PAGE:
1. March 2017 at 07:46 #19843mrbunnybanParticipant
Okay. This is the first update which released the “late-game” crisis concept and folks have been… well, panicking when the crisis starts at around day 80 haha. Let me quote Zosh on this one:
My concern though is generated from the fact that the allure of this game has been that it’s my game, my pace, my story.
The game has a lot of ups and downs. Periods where everything is rolling well and other periods where we see big setbacks. However, that’s ok, and I used to even call it “the best fun dying I’ve ever had”. Now though the game isn’t about enjoying being a roving band of sellswords and doing things your way. That has been poisoned by arbitrary timers.
Yes, I want 12 brothers. No I don’t want them by the arbitrary timer you have set on it.
Yes I want a late game crisis and I want it to be an epic fight. No, I don’t want you to start it based on an arbitrary timer. Add a contract or let me fulfill an ambition (that I”m not forced to take) which will result in triggering it.
Why is it a bad thing that you might want to prepare until turn 100 one game and I might want to prepare until turn 140? Or that another game I might feel ready to take it on at turn 100 or want to take up the challenge of doing it before a certain timeframe? Why is it a bad thing that I might want to slowly grow to 12 brothers and you might want to rush it? Do these things really need timed?
Here’s my take on it: A mercenary company should look at war and crisis and see opportunity (with risks), not feel “I’m not ready yet!”
It doesn’t matter if the company has just suffered a huge setback and needs to rebuild again slowly; there should be ample amount of work for mercenary companies of every level of power from the crisis. A company which has just suffered big losses should take advantage of these opportunities and keep on persevering, not realise they have missed the in-game timer and have to restart their campaign.
SO! Rename “Late-game” crisis to just “crisis”. Do away with the idea that crisis is ONLY for late-game, fully prepared mercenary companies. The crisis also generates a lot of low-level missions suitable for merc compnies which are not doing quite so well. The world of humans is not completely doomed if the player’s mercenrary company does not immediately take a pivotal role in main frontlines of war. Instead, the crisis, while generating a huge amount of work available for merc companies of all levels of power, also causes lots of inconveniences as you might imagine would occur when there is an active war going on: large enemy stacks roaming around the main contested areas which need to be avoided, settlements which fall under enemy control (but may be regained later by human forces, even without the merc company being at the frontlines). This means that settlements and buildings need to be rebuilt after being destroyed.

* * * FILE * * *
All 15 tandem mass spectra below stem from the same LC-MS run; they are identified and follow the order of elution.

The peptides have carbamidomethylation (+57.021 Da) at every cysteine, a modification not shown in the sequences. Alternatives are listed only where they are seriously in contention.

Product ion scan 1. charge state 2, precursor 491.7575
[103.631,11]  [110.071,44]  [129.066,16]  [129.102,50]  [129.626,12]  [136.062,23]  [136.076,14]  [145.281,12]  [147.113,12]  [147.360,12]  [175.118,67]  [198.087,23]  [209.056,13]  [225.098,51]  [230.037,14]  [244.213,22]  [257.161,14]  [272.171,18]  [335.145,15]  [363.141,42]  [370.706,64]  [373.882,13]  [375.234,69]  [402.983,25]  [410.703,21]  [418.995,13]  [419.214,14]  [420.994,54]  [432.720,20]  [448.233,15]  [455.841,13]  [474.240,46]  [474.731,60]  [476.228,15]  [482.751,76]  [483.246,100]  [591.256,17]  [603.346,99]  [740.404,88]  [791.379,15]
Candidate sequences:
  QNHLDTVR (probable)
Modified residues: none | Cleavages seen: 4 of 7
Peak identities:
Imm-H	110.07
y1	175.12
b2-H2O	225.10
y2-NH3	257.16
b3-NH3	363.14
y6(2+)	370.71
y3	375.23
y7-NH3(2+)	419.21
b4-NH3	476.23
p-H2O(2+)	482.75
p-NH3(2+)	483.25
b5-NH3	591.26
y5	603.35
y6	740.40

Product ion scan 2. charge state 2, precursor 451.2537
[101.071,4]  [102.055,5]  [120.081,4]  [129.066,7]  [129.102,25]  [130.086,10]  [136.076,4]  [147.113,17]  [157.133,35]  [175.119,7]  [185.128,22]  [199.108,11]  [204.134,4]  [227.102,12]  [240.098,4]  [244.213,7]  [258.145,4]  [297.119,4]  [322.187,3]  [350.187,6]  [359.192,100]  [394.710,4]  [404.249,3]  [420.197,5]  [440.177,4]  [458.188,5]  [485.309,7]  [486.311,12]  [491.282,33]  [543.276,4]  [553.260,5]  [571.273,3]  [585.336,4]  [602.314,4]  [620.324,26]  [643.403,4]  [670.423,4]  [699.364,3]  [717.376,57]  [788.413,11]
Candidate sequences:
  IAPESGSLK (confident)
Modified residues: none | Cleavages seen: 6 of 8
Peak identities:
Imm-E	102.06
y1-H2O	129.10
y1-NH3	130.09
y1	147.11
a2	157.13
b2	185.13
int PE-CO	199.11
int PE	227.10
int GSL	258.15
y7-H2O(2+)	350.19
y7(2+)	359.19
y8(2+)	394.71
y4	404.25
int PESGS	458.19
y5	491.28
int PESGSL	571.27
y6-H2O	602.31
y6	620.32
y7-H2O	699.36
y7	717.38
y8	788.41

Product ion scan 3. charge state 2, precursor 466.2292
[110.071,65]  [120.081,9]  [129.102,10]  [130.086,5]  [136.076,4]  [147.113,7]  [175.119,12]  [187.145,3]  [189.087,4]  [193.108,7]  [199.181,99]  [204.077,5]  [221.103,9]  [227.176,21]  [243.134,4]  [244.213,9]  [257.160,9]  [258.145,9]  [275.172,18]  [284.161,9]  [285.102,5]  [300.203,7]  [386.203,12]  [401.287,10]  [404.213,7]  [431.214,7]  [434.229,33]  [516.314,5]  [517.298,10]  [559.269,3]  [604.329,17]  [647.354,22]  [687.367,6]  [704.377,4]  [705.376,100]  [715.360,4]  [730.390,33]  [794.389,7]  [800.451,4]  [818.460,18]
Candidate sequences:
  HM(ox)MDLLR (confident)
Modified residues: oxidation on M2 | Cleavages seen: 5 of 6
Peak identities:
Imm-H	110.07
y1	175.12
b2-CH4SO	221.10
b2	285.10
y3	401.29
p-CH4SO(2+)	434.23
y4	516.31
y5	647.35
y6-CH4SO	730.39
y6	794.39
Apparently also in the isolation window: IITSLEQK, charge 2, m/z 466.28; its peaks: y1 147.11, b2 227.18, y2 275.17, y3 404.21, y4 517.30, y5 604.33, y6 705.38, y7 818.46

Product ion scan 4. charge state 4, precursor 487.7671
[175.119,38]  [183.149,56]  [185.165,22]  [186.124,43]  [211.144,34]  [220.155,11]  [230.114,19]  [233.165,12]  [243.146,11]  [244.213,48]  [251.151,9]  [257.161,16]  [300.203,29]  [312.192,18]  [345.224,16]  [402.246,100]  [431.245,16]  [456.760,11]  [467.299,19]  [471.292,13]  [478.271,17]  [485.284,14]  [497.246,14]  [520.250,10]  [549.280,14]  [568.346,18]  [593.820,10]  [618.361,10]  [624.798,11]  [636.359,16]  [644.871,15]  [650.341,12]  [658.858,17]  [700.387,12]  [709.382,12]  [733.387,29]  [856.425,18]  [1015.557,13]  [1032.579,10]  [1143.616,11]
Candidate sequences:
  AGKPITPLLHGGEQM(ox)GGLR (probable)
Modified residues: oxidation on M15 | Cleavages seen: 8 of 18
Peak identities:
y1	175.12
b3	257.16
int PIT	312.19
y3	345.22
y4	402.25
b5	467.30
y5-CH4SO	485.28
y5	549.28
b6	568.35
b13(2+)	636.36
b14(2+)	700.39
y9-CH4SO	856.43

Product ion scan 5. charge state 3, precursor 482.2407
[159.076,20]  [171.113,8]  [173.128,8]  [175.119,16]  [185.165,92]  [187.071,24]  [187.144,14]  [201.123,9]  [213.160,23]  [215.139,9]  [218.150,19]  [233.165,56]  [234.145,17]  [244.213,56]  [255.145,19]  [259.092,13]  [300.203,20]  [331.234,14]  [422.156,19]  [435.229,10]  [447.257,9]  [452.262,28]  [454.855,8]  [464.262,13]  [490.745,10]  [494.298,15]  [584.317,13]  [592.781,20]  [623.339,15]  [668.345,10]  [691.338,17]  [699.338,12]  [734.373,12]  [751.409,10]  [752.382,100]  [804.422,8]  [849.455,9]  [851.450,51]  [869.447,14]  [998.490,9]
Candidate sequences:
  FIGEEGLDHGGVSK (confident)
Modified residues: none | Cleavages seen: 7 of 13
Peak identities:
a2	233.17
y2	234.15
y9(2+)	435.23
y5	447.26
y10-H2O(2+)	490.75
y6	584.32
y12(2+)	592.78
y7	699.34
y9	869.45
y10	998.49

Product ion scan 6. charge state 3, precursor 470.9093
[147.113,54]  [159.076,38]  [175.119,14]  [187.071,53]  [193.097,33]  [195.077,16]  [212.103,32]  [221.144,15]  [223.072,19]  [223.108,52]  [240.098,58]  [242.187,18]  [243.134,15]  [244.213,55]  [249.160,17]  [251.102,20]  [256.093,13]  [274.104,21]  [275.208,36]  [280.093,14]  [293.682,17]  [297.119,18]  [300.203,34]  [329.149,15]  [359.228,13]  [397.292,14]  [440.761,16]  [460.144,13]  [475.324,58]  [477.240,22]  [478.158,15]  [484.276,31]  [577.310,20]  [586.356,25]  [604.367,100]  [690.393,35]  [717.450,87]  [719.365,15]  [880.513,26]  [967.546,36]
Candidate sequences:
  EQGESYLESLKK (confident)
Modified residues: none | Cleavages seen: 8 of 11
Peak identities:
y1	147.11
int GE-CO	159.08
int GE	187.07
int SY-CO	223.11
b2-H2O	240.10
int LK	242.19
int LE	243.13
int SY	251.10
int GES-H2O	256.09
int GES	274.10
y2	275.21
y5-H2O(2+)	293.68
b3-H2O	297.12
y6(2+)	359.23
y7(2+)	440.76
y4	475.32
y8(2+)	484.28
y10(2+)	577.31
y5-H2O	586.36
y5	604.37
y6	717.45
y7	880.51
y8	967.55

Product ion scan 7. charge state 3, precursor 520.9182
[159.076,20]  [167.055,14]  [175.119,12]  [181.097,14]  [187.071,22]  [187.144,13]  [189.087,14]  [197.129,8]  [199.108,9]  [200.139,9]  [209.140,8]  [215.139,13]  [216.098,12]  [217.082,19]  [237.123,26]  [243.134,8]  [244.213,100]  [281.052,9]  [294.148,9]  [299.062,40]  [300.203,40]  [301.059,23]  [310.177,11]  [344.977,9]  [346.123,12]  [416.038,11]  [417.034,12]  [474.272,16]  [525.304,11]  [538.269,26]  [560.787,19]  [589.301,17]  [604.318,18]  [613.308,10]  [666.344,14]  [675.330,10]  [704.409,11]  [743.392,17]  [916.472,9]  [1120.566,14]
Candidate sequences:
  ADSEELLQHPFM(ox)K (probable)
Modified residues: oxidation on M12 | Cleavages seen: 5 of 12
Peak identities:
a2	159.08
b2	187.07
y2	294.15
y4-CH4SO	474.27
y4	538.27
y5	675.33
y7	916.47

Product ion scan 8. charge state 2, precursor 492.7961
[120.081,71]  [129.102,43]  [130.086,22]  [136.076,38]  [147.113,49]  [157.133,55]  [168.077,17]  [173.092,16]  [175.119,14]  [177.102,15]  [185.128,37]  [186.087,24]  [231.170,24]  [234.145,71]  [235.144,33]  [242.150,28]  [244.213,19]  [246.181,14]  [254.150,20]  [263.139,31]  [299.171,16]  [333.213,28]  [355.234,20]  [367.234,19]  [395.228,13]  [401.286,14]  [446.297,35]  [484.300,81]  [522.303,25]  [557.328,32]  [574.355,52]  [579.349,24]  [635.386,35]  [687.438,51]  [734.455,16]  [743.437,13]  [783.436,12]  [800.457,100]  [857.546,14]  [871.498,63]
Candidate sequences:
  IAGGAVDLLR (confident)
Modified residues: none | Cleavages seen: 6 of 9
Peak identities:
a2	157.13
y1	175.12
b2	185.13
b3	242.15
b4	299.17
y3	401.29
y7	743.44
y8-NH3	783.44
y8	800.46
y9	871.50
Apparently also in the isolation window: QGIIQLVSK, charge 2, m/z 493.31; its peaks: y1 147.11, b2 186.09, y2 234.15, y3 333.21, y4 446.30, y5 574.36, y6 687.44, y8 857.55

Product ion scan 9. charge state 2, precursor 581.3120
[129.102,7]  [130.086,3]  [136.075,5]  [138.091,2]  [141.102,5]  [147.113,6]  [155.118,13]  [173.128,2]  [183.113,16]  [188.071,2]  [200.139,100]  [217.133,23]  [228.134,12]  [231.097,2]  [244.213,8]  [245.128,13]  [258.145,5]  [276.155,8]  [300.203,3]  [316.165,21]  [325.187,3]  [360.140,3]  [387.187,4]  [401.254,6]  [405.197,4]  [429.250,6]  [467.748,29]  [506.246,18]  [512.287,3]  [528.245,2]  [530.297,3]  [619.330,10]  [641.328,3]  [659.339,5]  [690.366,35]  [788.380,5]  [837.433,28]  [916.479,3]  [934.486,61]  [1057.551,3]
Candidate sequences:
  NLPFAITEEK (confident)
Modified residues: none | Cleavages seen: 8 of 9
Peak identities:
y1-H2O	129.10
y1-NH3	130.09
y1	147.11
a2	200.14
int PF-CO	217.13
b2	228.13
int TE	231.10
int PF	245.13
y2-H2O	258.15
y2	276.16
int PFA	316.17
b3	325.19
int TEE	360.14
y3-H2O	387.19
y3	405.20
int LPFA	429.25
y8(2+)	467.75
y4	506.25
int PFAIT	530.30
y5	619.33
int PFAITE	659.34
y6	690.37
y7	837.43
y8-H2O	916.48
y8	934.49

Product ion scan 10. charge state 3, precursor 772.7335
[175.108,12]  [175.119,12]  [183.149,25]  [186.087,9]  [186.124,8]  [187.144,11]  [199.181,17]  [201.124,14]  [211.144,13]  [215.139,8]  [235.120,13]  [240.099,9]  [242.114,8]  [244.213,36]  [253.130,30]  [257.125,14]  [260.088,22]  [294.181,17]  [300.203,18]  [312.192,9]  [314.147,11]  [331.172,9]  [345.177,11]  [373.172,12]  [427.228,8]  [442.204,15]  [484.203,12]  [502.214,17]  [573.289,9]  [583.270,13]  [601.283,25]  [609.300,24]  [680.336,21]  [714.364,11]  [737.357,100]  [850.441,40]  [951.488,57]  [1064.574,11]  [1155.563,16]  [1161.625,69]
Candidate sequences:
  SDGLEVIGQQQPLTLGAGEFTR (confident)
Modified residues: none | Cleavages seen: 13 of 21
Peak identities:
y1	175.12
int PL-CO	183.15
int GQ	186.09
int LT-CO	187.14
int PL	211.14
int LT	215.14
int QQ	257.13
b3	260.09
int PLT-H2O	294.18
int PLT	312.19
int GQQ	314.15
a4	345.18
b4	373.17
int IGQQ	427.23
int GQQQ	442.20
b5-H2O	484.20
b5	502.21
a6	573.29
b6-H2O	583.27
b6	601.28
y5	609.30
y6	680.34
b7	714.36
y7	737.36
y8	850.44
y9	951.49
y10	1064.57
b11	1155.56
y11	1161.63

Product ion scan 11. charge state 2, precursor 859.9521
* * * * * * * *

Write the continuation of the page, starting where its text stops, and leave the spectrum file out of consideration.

Well, that is my take on it. What do you guys think?1. March 2017 at 08:23 #19844nope100500Participant
That would make sense, if cities destroyed by orcs could be rebuilt.1. March 2017 at 09:27 #19845RusBearParticipant
You know, the more we study this update, the more I think that we need an option in the start menu “no crisis”. It would solve a lot of problems. Otherwise, developers will be forced to deal with the balance still half a year. The idea that the crisis must happen without regard to the condition of the brothers party , whether a player ready for it, whether he wants to crisis began – it is, certainly, correct, in theory, from the point of view of logic and “realism”, but not good for the game playability.2. March 2017 at 20:36 #19922WargasmParticipant
I’m not sure that it’s realistic for:
– a swarm of brigands to appear out of nowhere, a few millimetres away from you while you’re walking along a swamp path at x2 speed, just after you’ve killed a load of orcs and gained some valuable loot while also losing loads of armour that you don’t have the tools to repair
– the brigands to keep chasing you off the path into the swamp, but then (once you lose your patience and join battle) maintain a rigid unmoving defensive stance deep within the hidden reaches of the swamp, so that you either have to move laboriously through the swamp to find/attack them, or move even more laboriously in the opposite direction to retreat
– after refusing to move in the battle until you get bored and retreat, the brigands then break their defensive stance and start to rush at you headlong once again, so that there’s no escape from having to fight a tedious half-hour swamp battle in the early hours of the morning when you really need to be in bed
Even orc berserkers have been staying still and waiting for you to move on the latest release. It appears that they want you to advance because they think that one clumsy orc young with a bundle of javelins is going to snipe you all out before you can close on them. Ranged abilities may have been upgraded on 0.9.x, but not for orcs. Raiders may hit every time from 4 tiles with a height disadvantage, even if you’re in a shieldwall with a kite, but orcs miss every time from 2 tiles when you’re naked in a swamp with no shield, and they only throw one javelin per round, so that you have to endure 4 rounds of hopeless misses before the berserkers will actually advance …